Originally posted by ganja
Oh, also, my thoughts on this as a whole.. I agree that math, as we understand it, can not tell us that much about the metaphysical. math has been
developed by man for wordly causes, and differs from place to place. Who is to say that OUR math is right? What we see as something whole may in
fact be two halves of a "proper" measurement, or any other number of fractions or multiples. Also, as I understand it this has a bit to do with
probability... Thats all well and good on paper, but things don't always work out the way that probability says they will... it can only be used as
a general guide and could in no way take into account EVERY variable needed to make an accurate, 100% model of anything.
Plato's Middle Period Metaphysics and Epistemology
First published Mon Jun 9, 2003; substantive revision Wed Dec 10, 2008
Students of Plato and other ancient philosophers divide philosophy into three parts: Ethics, Epistemology and Metaphysics. While generally accurate
and certainly useful for pedagogical purposes, no rigid boundary separates the parts. Ethics, for example, concerns how one ought to live and focuses
on pleasure, virtue, and happiness. Since, according to Plato (and Socrates), virtue and happiness require knowledge, e.g., knowledge of goods and
evils, Plato's ethics is inseparable from his epistemology. Epistemology is, broadly speaking, the study of what knowledge is and how one comes to
have knowledge. Among the many topics included in epistemology are logic, belief, perception, language, science, and knowledge. (‘Science’ derives
from the Latin ‘scientia’, which in turn translates the Greek ‘episteme’, from which English derives ‘epistemology’.) Integral to all of
these notions is that they (typically) are directed at something. Words refer to something; perception (aesthesis in Greek) involves perceptibles;
knowledge requires a known. In this respect, epistemology cannot be investigated without regard to what there is.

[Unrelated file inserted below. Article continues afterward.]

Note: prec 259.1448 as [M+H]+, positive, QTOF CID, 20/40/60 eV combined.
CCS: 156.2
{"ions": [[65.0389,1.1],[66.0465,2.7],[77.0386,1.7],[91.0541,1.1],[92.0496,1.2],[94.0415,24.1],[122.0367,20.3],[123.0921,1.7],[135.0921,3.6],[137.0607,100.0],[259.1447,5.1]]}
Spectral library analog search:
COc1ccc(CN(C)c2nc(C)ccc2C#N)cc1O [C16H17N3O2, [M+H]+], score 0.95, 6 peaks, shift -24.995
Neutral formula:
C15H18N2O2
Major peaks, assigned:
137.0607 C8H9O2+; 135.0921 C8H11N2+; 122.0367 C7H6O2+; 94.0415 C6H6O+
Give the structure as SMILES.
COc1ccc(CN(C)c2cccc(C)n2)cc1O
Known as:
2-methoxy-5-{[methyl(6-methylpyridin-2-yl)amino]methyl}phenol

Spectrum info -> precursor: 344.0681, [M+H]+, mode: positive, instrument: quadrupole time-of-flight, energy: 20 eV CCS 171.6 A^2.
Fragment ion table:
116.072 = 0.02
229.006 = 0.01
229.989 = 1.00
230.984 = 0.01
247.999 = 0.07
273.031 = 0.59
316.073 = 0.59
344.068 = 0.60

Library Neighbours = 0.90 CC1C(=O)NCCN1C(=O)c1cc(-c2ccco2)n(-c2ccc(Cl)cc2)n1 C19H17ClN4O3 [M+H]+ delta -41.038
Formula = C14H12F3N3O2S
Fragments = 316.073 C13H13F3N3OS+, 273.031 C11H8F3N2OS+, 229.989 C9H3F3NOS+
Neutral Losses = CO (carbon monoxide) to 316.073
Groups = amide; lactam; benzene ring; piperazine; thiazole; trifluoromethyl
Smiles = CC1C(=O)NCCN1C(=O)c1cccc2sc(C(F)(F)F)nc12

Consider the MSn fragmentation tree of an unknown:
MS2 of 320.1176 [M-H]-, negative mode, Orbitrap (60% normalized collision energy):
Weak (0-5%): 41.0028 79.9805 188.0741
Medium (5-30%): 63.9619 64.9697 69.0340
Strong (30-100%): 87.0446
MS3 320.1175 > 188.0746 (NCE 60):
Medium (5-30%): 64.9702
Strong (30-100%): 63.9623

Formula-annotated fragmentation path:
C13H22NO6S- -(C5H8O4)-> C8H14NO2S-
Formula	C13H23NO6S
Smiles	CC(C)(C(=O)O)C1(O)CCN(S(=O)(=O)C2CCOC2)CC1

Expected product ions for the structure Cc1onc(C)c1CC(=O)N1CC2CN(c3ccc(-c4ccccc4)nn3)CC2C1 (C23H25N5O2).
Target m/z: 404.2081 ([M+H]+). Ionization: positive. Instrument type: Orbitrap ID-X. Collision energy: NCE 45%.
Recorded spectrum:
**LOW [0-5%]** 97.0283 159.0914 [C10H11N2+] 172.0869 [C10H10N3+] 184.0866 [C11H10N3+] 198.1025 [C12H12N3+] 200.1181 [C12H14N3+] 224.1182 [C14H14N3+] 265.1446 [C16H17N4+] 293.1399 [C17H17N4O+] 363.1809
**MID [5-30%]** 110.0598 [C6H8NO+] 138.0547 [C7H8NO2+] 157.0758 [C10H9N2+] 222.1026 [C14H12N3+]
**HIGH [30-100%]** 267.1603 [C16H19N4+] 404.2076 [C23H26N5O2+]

Metaphysics, or alternatively ontology, is that branch of philosophy whose special concern is to answer the question ‘What is there?’ These
expressions derive from Aristotle, Plato's student. In a collection of his works, the most detailed treatise on the general topic of things that are
comes after a treatise on natural things, ta phusika (from which English derives ‘physics’). Since the Greek for ‘after’ is meta, this
treatise is titled ‘Metaphysics’. In that work one finds the famous formula that (first) philosophy studies being—the Greek for which is
on—qua being. Hence the account of being is ‘ontology’—the English suffix ‘-ology’ signifying ‘study of’: e.g., biology is the study
of living things.
Metaphysics, then, studies the ways in which anything that is can be said or thought to be. Leaving to sciences like biology or physics or mathematics
or psychology the task of addressing the special ways in which physical things, or living things, or mathematical objects, e.g., numbers, or souls
(minds) come to have the peculiar qualities each, respectively, has, the subject-matter of metaphysics are principles common to everything. Perhaps
the most general principle is: to be is to be something. Nothing just exists, we might say. This notion implies that each entity/item/thing has at
least some one feature or quality or property. Keeping at a general level, we can provisionally distinguish three factors involved when anything is
whatever it is: there is that which bears or has the property, often called the ‘subject’, e.g., Socrates, the number three, or my soul; there is
the property which is possessed; e.g., being thin, being odd, and being immortal; and there is the manner or way in which the property is tied or
connected to the subject. For instance, while Socrates may be accidentally thin, since he can change, that is, gain and lose weight, three cannot fail
to be odd nor, if Plato is correct, can the soul fail to be immortal. The metaphysician, then, considers physical or material things as well as
immaterial items such as souls, god and numbers in order to study notions like property, subject, change, being essentially or accidentally.
As for probability, the LAWS of Probability are build on model that is 100%.
[edit on 9-9-2009 by googolplex]